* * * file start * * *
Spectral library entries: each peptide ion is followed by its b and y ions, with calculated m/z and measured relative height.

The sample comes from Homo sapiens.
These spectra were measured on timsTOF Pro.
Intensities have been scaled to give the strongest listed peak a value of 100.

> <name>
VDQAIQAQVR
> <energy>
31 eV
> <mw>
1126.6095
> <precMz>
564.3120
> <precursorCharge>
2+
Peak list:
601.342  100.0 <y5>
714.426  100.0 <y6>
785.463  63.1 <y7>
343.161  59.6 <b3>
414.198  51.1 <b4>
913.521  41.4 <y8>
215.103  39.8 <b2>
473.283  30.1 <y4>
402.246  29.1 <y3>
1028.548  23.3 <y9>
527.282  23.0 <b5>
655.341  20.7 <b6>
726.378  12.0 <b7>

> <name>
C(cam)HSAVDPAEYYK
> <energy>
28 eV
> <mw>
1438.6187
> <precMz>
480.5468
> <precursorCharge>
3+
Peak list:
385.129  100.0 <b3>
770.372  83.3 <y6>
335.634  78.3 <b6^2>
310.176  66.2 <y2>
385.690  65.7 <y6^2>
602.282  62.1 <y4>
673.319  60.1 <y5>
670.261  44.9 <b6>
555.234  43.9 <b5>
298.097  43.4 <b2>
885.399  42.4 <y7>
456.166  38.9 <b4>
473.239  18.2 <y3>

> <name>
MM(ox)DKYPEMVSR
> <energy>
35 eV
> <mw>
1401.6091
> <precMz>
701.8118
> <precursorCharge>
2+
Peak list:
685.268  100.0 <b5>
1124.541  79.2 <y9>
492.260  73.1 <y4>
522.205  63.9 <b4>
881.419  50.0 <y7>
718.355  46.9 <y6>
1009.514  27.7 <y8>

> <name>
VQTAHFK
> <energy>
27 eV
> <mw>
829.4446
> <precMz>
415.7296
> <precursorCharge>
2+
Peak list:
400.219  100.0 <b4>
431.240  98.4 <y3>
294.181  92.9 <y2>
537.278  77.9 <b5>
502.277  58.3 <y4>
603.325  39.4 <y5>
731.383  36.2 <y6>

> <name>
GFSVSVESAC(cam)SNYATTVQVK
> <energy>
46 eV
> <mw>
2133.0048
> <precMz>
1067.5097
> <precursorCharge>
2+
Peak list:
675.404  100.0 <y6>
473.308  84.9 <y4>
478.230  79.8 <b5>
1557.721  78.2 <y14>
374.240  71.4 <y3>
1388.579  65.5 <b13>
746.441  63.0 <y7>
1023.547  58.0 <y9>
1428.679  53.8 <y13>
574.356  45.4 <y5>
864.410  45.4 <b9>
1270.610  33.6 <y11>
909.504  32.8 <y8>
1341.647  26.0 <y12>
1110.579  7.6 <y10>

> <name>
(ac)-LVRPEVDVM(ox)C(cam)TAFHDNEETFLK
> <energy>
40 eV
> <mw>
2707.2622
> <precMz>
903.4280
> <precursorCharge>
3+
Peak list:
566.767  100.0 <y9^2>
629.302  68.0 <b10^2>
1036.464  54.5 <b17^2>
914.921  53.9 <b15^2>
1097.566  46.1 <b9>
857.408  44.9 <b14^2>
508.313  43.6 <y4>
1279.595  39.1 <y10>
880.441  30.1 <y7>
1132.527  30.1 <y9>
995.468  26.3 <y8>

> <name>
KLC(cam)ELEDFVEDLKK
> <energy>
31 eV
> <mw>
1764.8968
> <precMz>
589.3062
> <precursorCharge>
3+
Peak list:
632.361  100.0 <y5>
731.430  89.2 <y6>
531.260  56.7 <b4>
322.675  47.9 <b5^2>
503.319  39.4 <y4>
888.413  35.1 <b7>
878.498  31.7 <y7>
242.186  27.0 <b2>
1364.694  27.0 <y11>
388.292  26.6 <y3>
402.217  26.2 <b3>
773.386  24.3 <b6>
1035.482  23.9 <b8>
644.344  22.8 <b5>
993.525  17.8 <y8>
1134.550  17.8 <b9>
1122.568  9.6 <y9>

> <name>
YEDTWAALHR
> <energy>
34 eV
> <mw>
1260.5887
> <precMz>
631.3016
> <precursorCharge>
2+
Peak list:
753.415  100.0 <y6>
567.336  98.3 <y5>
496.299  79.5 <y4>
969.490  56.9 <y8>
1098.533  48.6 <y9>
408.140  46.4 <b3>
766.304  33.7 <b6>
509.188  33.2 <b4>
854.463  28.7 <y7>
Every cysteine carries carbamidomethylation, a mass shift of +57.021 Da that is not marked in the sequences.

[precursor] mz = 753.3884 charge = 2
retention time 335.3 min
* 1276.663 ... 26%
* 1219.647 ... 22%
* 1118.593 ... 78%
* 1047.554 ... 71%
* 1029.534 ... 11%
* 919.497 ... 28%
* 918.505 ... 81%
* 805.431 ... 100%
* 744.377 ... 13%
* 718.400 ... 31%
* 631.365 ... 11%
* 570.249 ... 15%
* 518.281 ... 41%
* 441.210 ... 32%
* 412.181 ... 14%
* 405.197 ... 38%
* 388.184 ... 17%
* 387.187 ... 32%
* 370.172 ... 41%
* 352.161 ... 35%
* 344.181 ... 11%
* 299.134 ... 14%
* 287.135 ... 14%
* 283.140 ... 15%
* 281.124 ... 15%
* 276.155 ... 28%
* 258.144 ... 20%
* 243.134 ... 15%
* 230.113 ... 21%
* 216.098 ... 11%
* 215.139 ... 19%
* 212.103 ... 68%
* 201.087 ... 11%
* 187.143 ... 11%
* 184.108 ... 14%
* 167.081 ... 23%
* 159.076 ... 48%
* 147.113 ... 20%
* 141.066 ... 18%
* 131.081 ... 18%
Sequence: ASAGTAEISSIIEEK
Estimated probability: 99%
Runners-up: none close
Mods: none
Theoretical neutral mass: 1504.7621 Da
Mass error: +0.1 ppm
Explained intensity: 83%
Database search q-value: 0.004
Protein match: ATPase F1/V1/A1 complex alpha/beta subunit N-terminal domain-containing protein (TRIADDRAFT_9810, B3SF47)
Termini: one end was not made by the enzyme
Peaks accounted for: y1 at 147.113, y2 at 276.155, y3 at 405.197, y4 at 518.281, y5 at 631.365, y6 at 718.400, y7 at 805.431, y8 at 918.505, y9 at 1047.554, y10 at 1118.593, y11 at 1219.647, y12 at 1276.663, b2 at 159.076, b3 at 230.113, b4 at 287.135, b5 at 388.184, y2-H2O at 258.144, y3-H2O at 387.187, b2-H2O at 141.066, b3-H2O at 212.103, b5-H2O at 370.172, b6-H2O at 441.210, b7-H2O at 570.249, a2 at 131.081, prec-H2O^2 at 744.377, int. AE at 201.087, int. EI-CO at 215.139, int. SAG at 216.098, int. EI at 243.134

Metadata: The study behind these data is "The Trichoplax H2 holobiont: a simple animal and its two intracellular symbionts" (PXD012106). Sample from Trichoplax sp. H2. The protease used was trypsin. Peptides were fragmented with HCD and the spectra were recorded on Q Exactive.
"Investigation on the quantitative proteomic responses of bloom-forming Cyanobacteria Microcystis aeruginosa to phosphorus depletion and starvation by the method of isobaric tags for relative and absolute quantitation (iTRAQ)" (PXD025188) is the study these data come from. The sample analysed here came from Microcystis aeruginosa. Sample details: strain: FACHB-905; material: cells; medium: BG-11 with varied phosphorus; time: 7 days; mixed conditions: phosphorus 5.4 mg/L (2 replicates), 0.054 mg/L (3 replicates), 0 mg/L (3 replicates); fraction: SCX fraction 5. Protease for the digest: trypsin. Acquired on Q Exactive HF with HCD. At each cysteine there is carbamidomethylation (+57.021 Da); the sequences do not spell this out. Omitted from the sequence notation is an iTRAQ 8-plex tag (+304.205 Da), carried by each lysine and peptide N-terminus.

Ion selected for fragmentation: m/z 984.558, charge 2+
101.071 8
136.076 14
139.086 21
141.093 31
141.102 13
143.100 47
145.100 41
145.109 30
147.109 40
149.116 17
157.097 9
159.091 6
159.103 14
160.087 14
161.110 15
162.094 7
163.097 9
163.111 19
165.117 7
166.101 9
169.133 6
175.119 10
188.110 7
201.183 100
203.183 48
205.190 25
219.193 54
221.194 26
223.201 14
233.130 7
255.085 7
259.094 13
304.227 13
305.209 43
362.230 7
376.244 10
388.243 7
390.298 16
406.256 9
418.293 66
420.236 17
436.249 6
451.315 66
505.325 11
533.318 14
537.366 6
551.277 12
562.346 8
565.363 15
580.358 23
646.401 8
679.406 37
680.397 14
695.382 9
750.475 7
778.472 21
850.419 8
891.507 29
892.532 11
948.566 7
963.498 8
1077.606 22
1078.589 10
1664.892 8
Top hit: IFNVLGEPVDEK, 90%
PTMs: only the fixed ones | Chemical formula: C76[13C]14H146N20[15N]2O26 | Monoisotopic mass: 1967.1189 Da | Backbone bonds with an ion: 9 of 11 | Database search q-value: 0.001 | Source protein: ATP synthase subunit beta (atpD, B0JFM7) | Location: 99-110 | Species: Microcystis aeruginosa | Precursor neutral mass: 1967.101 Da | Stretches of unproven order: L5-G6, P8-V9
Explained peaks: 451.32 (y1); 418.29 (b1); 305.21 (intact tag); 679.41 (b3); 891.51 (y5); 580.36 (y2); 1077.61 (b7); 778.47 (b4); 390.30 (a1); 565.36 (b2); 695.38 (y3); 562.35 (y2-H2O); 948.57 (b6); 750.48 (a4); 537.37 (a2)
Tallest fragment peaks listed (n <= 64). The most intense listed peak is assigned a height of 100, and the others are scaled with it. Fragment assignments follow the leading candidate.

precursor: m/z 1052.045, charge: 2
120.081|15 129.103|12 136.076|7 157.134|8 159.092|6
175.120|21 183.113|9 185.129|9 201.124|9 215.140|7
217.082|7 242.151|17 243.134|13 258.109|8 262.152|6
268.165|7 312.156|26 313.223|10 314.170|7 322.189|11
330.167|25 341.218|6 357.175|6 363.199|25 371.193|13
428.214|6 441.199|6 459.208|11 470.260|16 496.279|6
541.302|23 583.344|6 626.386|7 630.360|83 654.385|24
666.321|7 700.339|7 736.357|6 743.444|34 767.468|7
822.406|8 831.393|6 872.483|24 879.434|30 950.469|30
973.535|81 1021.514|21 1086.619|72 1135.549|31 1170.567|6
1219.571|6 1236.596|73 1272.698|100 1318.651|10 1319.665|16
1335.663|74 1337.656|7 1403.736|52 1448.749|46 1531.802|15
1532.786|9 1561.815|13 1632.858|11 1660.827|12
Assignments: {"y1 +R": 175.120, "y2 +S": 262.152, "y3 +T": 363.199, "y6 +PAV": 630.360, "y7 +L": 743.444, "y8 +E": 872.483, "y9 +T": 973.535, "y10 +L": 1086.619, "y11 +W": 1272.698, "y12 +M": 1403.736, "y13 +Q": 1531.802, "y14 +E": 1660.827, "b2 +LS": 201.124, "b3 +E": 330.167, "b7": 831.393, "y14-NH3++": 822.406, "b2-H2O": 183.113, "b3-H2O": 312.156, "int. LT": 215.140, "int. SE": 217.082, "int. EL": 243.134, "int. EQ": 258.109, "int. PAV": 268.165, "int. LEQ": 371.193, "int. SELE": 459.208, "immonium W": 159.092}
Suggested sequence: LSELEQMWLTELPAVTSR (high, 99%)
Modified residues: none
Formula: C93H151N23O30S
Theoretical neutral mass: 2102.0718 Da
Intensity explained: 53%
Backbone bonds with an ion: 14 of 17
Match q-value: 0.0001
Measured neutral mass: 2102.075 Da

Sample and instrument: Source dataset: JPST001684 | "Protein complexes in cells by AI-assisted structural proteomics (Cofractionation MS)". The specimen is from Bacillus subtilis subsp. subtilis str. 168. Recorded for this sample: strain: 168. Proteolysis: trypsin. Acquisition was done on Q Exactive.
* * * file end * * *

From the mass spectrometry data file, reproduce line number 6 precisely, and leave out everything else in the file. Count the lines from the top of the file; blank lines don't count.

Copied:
VDQAIQAQVR